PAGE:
11 July 2024

A recommendation by the World Bank in 2018, for the merger of small schools in Thailand to reduce education inequality, may have struck the right chord with those in charge of education – but definitely not with a seventh grader in Ratchaburi, a province not far from Bangkok.

“I think studying in a small school within my community is like studying in my comfort zone. Otherwise, I would have to travel to another school located downtown,” said Waen Noeur-an, a seventh-grader at Phothawatthanasenee school, a junior high school in Ratchaburi.

Waen Noeur-an, a seventh-grader at Phothawatthanasenee school, a junior high school in Ratchaburi.

She graduated from the school about a year ago and was invited to seminar on small schools in Bangkok to share her experience and thoughts. Speaking to Thai PBS World, she said her life at Wat Kok Thong has been best memory.

Despite attempts by education authorities to merge small schools, due to a shortage of teaching staff and the diminishing numbers of students, according to data from the Equitable Education Fund (EEF) there are still over 900,000 students around Thailand in small schools.

Among the 29,711 schools under the Office of the Basic Education Commission (OBEC), 14,660 schools have fewer than 120 students. Additionally, 3,378 of them are on the list for mergers, as they teach fewer than 40 students.

Over the past five years, 663 small schools have been merged with larger schools located in urban or downtown areas. While the World Bank agrees with such a policy, to ensure that students have enough teachers in well-equipped schools, the issue highlights the inequality of education in Thailand.

Undoubtedly, transferred students can get access to better education in well-equipped schools. Yet, some argue that such mergers only aggravate the already poor conditions of low income families.

“My grandchildren would have to travel 17 kilometers to a larger school in another district if their current school gets merged. I would be worried about their safety. Besides, I would have to shoulder additional expenses, such as for transport. I prefer them to go to the school in the community, which costs us nothing,” said a grandparent of children at the small Baan Chompoo School in Nan.

Students at Baan Chompoo school

Baan Chompoo School is known as a stand-alone school, meaning it is the only school within a 6-kilometer radius. As such, the school cannot be merged, according to the school merger policy of OBEC. The school has to keep running with 45 students and 5 teachers.  The issue remains regarding insufficient school subsidy.

“Of course, the student subsidy itself does not cover all the expenses that we have,” said Atchara Srisopa, director of Baan Chompoo School. “Fortunately, we have financial support from our community, alumni and school networks during hard times.”

Atchara Srisopa, director of Baan Chompoo School.

According to OBEC, the student subsidy is provided based on the number of students in the school. In the context of small schools, however, it might be different.

Speaking to Thai PBS World, secretary-general of the education council, Pattama Aiamlaong, painted a clear picture of education inequality, especially among small schools in Thailand.

“For example, let’s say a student’s subsidy is worth 10 baht, and there are 10 students in a small school. The total subsidies for them would be 100 baht. Small schools and large schools are entitled to the same rate, which is 10 baht. That means there will never be enough subsidies for schools with small numbers of students,” she explained.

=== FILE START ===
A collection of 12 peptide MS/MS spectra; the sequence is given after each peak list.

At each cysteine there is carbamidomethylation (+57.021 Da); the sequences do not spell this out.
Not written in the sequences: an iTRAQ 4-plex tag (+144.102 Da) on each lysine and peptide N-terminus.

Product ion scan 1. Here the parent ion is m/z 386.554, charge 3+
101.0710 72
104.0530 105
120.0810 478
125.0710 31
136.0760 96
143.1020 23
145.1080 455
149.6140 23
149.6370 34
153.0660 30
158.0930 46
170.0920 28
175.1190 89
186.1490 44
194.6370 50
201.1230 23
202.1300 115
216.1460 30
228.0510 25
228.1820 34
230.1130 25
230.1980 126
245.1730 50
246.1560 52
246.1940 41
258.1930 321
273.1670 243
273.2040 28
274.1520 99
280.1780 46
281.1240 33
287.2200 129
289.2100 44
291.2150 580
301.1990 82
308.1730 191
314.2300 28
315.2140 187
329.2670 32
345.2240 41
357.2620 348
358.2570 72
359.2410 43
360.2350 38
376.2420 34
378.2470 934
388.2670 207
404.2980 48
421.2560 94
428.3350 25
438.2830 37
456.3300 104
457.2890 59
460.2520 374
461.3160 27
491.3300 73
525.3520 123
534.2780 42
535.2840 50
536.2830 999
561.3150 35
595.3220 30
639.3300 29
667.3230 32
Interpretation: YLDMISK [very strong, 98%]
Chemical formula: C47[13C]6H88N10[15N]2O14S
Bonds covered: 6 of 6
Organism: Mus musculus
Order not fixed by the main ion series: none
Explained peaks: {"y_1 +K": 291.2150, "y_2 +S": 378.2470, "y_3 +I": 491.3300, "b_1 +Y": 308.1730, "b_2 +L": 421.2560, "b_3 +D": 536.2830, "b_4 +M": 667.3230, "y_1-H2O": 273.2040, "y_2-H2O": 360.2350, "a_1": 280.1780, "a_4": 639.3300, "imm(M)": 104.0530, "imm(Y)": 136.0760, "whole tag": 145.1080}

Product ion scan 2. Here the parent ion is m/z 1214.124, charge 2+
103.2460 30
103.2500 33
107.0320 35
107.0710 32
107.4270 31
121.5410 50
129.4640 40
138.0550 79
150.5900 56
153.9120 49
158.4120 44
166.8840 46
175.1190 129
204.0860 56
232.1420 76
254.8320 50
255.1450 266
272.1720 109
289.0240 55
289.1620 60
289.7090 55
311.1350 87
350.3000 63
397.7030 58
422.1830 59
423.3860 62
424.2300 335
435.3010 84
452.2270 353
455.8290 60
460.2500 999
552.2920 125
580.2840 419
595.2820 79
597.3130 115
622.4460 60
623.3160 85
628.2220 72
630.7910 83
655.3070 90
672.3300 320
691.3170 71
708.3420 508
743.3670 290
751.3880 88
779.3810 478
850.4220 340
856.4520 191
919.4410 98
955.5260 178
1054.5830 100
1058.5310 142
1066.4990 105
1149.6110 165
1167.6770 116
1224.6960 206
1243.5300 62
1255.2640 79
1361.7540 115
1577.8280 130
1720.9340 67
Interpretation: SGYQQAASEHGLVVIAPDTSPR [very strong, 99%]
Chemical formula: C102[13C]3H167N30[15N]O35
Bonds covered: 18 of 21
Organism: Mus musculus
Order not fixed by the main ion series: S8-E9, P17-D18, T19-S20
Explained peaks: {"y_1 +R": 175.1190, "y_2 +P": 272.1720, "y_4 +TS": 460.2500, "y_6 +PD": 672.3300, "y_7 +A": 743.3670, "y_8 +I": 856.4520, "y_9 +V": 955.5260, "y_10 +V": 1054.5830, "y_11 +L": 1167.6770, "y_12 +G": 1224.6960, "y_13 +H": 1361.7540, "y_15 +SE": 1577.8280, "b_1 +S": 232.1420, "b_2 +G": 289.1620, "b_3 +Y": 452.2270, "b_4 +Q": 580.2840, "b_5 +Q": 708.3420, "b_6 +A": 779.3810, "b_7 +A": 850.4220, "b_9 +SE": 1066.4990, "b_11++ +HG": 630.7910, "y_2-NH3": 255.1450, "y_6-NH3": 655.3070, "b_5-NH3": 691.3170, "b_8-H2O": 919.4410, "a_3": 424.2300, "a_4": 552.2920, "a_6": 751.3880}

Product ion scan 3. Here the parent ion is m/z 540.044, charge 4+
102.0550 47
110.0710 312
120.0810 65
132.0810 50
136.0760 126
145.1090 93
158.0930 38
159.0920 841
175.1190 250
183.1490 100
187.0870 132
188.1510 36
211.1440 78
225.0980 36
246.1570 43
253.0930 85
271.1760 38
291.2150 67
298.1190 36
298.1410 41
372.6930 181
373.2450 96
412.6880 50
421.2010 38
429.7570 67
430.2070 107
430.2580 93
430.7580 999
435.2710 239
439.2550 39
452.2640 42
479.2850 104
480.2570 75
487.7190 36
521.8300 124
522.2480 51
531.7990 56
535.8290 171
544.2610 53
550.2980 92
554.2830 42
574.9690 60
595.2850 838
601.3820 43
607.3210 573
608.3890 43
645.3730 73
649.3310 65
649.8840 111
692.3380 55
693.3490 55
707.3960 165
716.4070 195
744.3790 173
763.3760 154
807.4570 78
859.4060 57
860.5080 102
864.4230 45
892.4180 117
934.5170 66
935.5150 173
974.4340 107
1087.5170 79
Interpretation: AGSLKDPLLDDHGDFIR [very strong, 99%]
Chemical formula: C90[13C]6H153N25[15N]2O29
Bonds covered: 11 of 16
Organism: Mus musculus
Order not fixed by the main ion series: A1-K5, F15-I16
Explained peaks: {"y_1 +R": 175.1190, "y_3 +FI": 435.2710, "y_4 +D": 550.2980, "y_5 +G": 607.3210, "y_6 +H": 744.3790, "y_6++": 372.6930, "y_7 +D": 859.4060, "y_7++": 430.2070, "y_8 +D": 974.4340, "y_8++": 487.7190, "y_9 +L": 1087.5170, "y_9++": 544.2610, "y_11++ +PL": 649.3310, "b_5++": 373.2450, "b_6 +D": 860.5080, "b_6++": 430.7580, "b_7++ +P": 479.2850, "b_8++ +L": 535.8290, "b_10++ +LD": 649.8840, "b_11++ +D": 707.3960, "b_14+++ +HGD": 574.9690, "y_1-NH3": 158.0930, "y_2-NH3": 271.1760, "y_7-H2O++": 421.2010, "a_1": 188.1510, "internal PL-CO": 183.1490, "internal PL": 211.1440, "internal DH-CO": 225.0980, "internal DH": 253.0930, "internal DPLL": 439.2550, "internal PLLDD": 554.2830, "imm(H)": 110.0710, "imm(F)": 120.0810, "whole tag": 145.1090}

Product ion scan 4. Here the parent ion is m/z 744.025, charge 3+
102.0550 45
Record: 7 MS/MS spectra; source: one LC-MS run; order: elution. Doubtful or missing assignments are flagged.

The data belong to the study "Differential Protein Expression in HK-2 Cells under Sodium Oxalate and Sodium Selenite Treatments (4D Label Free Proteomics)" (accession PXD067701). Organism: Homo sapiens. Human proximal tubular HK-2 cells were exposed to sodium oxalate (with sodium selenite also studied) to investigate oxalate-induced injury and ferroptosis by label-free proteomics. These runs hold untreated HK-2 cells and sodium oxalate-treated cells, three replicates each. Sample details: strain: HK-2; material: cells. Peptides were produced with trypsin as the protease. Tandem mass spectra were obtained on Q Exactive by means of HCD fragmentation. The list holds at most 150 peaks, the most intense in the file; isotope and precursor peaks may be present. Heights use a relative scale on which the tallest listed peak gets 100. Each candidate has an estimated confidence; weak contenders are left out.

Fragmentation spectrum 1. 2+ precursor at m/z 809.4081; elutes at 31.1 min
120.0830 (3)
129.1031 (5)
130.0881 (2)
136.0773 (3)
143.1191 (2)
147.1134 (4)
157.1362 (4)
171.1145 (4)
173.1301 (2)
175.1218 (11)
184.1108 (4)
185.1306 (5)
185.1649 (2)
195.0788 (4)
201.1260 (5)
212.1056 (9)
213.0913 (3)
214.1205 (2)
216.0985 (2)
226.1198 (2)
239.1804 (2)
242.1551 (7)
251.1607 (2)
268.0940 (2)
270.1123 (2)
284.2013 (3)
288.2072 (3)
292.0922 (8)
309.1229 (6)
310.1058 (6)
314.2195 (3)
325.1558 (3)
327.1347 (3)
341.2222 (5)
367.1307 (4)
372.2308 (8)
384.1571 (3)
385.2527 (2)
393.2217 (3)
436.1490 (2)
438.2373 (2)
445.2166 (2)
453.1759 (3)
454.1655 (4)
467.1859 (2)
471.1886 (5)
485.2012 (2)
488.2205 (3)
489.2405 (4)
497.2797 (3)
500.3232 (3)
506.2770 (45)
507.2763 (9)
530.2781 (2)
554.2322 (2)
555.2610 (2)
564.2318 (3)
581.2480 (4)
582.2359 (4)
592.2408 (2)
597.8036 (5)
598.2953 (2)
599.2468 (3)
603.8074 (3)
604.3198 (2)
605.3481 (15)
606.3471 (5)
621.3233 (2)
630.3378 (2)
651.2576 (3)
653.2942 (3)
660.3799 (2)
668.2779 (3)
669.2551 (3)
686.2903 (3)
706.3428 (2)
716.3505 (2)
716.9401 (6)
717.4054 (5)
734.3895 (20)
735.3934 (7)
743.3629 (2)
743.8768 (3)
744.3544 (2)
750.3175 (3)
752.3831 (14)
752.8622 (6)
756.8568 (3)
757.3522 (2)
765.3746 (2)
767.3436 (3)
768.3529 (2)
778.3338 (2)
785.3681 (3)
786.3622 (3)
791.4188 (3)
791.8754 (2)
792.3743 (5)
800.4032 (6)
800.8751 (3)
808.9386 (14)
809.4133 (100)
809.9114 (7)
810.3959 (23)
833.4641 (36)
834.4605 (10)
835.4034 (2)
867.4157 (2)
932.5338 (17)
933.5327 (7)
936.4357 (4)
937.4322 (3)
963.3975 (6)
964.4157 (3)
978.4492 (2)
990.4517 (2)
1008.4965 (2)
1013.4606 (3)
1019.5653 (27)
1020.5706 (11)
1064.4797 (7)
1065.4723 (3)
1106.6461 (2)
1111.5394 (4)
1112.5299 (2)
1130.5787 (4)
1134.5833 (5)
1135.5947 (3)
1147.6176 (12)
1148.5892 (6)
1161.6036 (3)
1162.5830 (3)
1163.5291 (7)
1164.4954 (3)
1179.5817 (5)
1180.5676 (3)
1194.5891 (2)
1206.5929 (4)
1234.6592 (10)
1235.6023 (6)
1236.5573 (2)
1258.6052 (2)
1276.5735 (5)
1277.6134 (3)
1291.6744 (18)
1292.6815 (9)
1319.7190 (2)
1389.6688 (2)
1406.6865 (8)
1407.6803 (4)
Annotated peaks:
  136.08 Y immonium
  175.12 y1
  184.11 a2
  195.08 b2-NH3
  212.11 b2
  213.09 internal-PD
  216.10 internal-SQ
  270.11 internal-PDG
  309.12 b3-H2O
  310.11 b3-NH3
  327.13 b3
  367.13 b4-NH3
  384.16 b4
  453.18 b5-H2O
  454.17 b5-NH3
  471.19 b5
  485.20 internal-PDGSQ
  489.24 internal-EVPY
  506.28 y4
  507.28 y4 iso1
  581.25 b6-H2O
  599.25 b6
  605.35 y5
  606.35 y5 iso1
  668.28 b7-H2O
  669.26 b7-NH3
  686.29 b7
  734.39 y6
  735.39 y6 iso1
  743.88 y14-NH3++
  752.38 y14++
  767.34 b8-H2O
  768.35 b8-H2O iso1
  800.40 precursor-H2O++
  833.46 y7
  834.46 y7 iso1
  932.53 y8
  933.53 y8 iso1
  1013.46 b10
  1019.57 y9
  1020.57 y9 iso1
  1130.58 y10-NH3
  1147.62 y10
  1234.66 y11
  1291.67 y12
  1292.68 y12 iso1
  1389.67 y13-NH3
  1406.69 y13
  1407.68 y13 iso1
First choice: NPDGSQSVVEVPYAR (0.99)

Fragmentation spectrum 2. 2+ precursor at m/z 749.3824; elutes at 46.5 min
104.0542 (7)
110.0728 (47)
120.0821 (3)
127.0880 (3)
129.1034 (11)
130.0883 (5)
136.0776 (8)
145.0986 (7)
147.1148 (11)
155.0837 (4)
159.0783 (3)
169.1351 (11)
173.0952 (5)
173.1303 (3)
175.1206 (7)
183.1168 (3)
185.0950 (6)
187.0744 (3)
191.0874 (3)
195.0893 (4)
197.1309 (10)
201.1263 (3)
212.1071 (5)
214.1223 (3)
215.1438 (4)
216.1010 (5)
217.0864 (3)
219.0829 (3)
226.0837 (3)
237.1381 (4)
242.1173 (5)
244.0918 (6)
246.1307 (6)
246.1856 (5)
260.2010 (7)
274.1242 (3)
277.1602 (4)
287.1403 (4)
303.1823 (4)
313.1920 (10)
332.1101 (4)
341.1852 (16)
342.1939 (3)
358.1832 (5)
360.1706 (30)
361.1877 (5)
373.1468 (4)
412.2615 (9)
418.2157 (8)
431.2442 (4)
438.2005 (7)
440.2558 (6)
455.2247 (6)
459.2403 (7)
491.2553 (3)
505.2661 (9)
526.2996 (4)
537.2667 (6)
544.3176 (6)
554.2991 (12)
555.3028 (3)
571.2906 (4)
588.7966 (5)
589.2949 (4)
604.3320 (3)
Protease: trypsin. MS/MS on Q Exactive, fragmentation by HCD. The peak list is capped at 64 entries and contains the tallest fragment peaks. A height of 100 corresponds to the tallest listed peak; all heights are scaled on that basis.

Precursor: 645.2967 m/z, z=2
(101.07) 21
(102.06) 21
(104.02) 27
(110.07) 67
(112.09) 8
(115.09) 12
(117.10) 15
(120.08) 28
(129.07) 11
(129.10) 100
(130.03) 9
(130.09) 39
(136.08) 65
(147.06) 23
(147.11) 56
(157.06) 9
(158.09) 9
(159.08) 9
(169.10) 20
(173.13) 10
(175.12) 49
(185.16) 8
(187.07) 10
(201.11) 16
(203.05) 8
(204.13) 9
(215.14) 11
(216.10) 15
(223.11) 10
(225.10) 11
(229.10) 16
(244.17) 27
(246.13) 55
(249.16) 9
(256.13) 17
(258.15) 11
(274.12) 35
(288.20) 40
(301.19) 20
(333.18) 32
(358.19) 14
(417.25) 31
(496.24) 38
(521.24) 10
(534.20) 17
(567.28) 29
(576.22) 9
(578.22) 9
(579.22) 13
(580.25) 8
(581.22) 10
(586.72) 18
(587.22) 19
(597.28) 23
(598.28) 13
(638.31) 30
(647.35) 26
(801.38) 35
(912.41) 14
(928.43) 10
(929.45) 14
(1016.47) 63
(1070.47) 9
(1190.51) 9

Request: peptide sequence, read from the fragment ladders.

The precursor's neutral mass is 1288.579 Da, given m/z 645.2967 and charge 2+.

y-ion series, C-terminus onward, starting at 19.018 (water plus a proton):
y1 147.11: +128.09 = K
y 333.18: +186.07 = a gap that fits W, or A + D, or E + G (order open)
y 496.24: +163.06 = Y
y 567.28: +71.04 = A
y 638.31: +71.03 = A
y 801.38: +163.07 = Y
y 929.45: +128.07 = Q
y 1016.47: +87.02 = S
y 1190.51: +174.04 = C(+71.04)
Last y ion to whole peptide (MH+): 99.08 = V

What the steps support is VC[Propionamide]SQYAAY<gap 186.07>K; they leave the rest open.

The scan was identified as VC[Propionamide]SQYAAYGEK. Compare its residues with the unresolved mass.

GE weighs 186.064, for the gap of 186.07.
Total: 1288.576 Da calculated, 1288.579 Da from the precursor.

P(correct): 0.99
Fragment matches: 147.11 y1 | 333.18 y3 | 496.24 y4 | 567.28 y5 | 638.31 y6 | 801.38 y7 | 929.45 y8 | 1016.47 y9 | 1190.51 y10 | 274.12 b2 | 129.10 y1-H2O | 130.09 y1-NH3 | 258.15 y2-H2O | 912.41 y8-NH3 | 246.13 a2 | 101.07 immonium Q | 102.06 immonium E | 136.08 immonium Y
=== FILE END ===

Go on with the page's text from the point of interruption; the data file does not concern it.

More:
She added that small schools have different contexts, such as school locations, school staff and other additional fees compared to large schools.

The proper student subsidy for all schools to achieve education equality means that those schools should already have the same basic infrastructure, such as teacher resources. In reality, however, most small schools are located in rural areas and, therefore, there will be additional expenses, such as maintenance and transportation, she said, adding “Providing the same rate of subsidy to the schools that have different contexts will increase inequality in Thailand.”

Pattama Aiamlaong, policy analyst at office of the education council

Another small school in Nan, Baan Hua Wiang Nua School, was once threatened with closure, but parents and members of the local community joined forces to keep it running.

“Raising funds to keep the school should not have been the responsibility of the local community. The government should do something,” a member of the school network of Baan Hua Wiang Nua School said.

Meeting with school networks

Talking to teachers and school networks during a recent meeting at the school, Thai PBS World was told that the school has been in the community for almost 40 years. This means that it is well-bonded with the community and is has earned the trust of the local people.

Supakorn Kattiya, whose son attends Baan Hua Wiang Nua School, said the school has more potential to take care of students thoroughly than do larger schools, which have too many students and greater competition in education. He added that it could be too difficult for students from small schools to fit in.

“Actually, I have the inclination to send my son to a private school or a school that is very highly competitive, but my son would not be happy studying in that kind of environment. Though Baan Hua Wiang Nua School is an answer, for me, what matters is my son’s happiness. It is proven when my son comes home and tells me how happy he is with the school,” he said.

Supakorn Kattiya

The seminar came up with a policy proposal, to be conveyed to the Education Ministry. It basically calls for an improvement of teacher resources, adjusting student subsidies and the school curriculum and opening opportunities for the private sector to help small schools.

By Warissara Sae-han, Thai PBS World